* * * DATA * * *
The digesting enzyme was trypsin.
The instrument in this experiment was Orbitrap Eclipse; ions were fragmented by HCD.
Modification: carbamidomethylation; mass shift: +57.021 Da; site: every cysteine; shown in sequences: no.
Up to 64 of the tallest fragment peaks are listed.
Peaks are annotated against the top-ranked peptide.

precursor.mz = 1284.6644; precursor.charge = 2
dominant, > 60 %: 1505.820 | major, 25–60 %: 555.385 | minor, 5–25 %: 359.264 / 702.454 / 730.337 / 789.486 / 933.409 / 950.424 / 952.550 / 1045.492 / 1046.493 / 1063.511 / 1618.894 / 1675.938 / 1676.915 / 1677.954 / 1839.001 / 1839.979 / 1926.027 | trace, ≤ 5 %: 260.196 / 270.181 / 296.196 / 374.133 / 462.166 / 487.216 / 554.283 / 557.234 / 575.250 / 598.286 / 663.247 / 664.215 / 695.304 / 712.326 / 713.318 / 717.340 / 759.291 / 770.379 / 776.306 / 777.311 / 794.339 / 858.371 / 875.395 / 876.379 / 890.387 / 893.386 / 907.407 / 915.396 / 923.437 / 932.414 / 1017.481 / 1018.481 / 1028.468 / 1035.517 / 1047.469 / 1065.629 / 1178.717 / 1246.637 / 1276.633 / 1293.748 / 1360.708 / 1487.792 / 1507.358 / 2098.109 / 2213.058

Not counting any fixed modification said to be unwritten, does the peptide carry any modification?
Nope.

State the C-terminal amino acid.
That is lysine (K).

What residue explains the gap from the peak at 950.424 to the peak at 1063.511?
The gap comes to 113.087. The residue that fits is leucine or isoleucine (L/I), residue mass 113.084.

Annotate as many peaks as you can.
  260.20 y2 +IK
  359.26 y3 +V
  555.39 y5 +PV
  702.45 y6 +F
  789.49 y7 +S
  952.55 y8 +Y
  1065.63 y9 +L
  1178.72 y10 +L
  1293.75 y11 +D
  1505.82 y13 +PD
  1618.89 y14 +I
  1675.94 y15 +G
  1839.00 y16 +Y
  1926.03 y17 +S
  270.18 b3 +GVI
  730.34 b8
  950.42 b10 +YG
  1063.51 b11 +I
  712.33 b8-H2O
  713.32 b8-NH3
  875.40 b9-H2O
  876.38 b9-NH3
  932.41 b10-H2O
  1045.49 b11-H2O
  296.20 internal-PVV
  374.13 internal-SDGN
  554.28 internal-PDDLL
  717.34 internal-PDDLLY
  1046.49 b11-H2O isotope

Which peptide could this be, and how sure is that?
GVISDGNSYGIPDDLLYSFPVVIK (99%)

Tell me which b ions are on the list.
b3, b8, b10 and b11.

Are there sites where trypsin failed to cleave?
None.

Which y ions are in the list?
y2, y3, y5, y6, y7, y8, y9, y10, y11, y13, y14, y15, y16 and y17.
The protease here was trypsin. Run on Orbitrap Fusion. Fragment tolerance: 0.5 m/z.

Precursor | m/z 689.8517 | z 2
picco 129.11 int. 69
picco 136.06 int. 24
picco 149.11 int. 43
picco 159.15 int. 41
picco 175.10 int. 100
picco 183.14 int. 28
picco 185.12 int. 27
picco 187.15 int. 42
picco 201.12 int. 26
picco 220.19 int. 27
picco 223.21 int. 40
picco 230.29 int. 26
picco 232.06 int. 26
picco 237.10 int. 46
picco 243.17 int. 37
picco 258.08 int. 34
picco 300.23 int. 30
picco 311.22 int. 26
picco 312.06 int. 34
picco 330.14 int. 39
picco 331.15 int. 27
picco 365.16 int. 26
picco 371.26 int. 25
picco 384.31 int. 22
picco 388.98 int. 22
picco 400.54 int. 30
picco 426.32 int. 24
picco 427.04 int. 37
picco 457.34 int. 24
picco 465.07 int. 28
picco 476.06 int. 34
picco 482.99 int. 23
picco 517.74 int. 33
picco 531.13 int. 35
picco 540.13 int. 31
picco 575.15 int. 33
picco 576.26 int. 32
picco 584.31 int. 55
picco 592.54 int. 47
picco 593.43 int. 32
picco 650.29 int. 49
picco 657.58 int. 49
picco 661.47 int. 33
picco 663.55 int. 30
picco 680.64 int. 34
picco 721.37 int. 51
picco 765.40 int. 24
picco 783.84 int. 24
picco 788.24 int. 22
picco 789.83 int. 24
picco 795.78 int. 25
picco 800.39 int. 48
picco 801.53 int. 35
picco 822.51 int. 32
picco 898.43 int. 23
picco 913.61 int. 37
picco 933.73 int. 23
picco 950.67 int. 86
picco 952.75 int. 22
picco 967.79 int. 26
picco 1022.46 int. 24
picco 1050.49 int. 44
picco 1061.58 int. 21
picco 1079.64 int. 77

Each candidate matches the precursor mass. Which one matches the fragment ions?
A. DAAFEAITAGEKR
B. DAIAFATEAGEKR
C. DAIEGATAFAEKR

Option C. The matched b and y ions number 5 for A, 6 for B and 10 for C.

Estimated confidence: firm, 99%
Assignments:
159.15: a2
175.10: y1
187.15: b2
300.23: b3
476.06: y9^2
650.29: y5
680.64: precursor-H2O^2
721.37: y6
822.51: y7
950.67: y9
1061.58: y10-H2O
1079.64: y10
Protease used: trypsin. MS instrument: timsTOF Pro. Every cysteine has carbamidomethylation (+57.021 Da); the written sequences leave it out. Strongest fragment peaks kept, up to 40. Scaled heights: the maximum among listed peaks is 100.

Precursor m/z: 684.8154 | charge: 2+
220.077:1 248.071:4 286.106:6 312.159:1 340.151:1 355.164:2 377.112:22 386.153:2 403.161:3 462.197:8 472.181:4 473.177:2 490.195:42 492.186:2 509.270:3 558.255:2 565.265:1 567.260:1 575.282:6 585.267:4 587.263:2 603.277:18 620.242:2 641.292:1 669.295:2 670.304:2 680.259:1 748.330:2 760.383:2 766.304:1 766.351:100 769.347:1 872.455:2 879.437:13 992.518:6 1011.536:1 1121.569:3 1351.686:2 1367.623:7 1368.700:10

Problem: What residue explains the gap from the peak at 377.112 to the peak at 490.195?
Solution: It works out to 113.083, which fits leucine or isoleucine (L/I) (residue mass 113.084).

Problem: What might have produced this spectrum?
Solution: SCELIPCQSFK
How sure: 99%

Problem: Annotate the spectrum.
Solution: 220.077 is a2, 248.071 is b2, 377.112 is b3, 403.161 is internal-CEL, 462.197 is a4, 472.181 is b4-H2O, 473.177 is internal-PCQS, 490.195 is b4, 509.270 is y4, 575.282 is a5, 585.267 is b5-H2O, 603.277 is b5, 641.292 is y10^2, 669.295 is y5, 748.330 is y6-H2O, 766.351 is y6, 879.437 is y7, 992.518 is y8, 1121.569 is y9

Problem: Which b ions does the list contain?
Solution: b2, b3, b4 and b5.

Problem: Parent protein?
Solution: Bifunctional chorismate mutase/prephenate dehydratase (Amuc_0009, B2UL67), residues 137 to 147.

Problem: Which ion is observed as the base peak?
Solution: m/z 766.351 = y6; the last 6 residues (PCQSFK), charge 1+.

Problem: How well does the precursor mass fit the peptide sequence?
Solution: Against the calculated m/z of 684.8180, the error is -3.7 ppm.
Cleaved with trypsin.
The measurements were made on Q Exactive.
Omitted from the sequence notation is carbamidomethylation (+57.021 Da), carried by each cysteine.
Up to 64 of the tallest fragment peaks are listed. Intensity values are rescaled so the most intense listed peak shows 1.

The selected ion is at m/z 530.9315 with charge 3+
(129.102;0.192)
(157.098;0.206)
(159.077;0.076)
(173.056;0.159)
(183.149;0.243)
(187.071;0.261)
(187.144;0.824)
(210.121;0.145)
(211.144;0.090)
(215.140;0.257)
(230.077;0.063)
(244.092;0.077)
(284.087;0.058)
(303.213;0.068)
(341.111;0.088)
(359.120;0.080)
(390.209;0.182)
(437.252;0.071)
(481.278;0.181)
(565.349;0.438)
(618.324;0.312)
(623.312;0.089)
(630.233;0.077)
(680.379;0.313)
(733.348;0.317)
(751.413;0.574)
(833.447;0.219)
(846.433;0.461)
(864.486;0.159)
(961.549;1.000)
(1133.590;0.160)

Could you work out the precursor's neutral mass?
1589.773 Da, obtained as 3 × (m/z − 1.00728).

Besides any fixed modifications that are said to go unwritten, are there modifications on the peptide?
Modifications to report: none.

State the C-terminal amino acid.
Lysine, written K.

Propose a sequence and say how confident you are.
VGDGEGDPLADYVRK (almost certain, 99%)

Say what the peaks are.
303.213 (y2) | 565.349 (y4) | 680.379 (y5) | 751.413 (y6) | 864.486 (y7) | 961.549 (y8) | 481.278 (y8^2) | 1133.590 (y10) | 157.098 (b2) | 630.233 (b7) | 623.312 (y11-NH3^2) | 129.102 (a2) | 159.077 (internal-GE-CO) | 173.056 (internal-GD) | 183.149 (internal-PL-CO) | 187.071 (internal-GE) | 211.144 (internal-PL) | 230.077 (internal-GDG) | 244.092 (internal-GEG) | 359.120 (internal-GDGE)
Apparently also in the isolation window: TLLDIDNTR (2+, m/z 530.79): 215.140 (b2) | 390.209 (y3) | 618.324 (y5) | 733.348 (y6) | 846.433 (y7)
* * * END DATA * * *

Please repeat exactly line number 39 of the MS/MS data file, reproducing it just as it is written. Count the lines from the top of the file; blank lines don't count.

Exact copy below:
  296.20 internal-PVV